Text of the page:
it is by far the most realistic 3D environment in an adventure game of its
kind. No wonder the developers spent their time in a research trip around
Spain, France, UK and Santa Monica, CA, taking photographs of garbage piles.
The unique and authentic look of the dump in DID was made at that price!
The interface of DID is classical. The inventory is at the bottom of the
screen, the options at the top, and the main view in between the two black
strips. Only when you move the mouse icon at the top or bottom, will you see
the corresponding panel. When the inventory gets full, you can place them on
top of the others, which can become a little messy after some time. The
options will let you save your game or load a previous one, display subtitles,
turn on or off cinematic transitions, adjust the sound volume, etc. This said,
DID is a point-and-click adventure game, which means it is controlled with
the mouse. The hand icon will let you move the characters on the screen and
it will change into moving gears whenever you can perform an action, or into
a mouth when you can talk with other characters. True to all adventure games,
there will be plenty of items to pick up during your exploration of the dumps,
and a grabbing hand will show you which objects can be picked up or not if you
pass the cursor over it. The game play is simple with an interface that has
been primarily designed for simplicity, as showed by the following example.
When you think that one item can be assembled with another, take it from the
inventory. If you already have the part that goes with it, it will flash. Thus,
you will no longer need to try all the possible combinations between the
items to see if it works or not.
While present in DID, dialogues don't represent a predominant part of the
game, leaving a greater importance to problem-solving and action. Still, to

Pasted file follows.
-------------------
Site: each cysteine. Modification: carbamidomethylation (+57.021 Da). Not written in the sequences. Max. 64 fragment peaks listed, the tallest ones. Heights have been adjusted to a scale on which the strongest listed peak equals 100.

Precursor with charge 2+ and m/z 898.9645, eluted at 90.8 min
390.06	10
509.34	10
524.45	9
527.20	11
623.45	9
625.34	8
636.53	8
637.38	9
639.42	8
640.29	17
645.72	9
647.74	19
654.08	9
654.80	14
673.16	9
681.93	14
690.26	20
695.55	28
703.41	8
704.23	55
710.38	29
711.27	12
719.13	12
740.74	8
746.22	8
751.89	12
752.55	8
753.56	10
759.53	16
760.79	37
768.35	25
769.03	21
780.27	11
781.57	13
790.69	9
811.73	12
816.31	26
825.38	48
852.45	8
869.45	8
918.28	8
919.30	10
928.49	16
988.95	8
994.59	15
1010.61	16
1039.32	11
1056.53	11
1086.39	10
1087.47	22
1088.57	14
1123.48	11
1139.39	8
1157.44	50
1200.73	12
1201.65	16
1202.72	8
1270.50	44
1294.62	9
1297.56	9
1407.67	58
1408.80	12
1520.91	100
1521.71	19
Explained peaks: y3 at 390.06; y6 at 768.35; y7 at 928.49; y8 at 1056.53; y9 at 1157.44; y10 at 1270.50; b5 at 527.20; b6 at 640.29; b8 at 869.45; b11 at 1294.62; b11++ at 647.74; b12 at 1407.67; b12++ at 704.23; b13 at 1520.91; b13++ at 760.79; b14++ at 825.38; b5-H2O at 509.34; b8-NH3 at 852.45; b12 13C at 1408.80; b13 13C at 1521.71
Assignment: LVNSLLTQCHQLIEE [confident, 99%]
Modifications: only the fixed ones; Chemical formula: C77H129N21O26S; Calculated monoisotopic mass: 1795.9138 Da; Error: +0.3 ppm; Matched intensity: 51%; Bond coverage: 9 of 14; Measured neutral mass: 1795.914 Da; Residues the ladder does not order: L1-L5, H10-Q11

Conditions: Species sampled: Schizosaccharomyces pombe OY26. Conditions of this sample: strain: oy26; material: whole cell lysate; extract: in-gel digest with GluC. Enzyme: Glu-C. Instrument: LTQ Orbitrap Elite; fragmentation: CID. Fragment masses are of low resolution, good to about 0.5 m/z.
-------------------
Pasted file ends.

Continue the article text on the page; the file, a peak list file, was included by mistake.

complete the game, you will need to talk with several characters. Haiku
Studios chose multiple choice answers for the dialogues, just like the
LucasArts adventure games but without the difficulty. The various voices during
the game sound very good and seem tailor-made for each particular character.
Dialogues are tinted with a serious dose of humor, as the game itself, but
is often adult-oriented, which brings the issue of the target audience.
As the box indicates, DID is rated for ages 15 and over, which is a bit
too severe considering the few jokes out of over 2,400 gags that might hurt
For both PC and Macintosh owners, Down in the Dumps offers a tremendous
experience, combining spectacular visuals, humoristic scenarios and unique
characters. With approximately 60 hours of game play jam-packed in the three
CDs, Down in the Dumps will provide you with a solid adventure. But we warn
you, be ready to laugh like you never did before!
Written by Frederick Claude
Click here for screen shots.
486 DX2-66MHz or higher processor (Pentium 90 Mhz recommended),
MS-DOS 5.0 or Windows 95,
Min 8 MB RAM (16 MB recommended),
Hard disk with 5 Mb free space (60 Mb recommended),
256 color SVGA Video Graphic Card which supports 640 x 480 mode,
Double speed CD-ROM drive or faster,
Microsoft mouse or 100% compatible,
16-bit sound card compatible.
68040 (33Mhz or faster) or Power Macintosh,
System 7 or higher,
8 Mb of RAM,
Double-speed CD-ROM drive or faster,
640x480 256 color video display with 13" monitor.
Web site: Haiku Studios
In North America:
Philips Media Inc.,
10960 Wilshire Blvd,
Los Angeles, CA 90024.
Web site: Philips Media
Philips Media Ltd.,
188 Tottenham Court Road,
London W1P 9LE.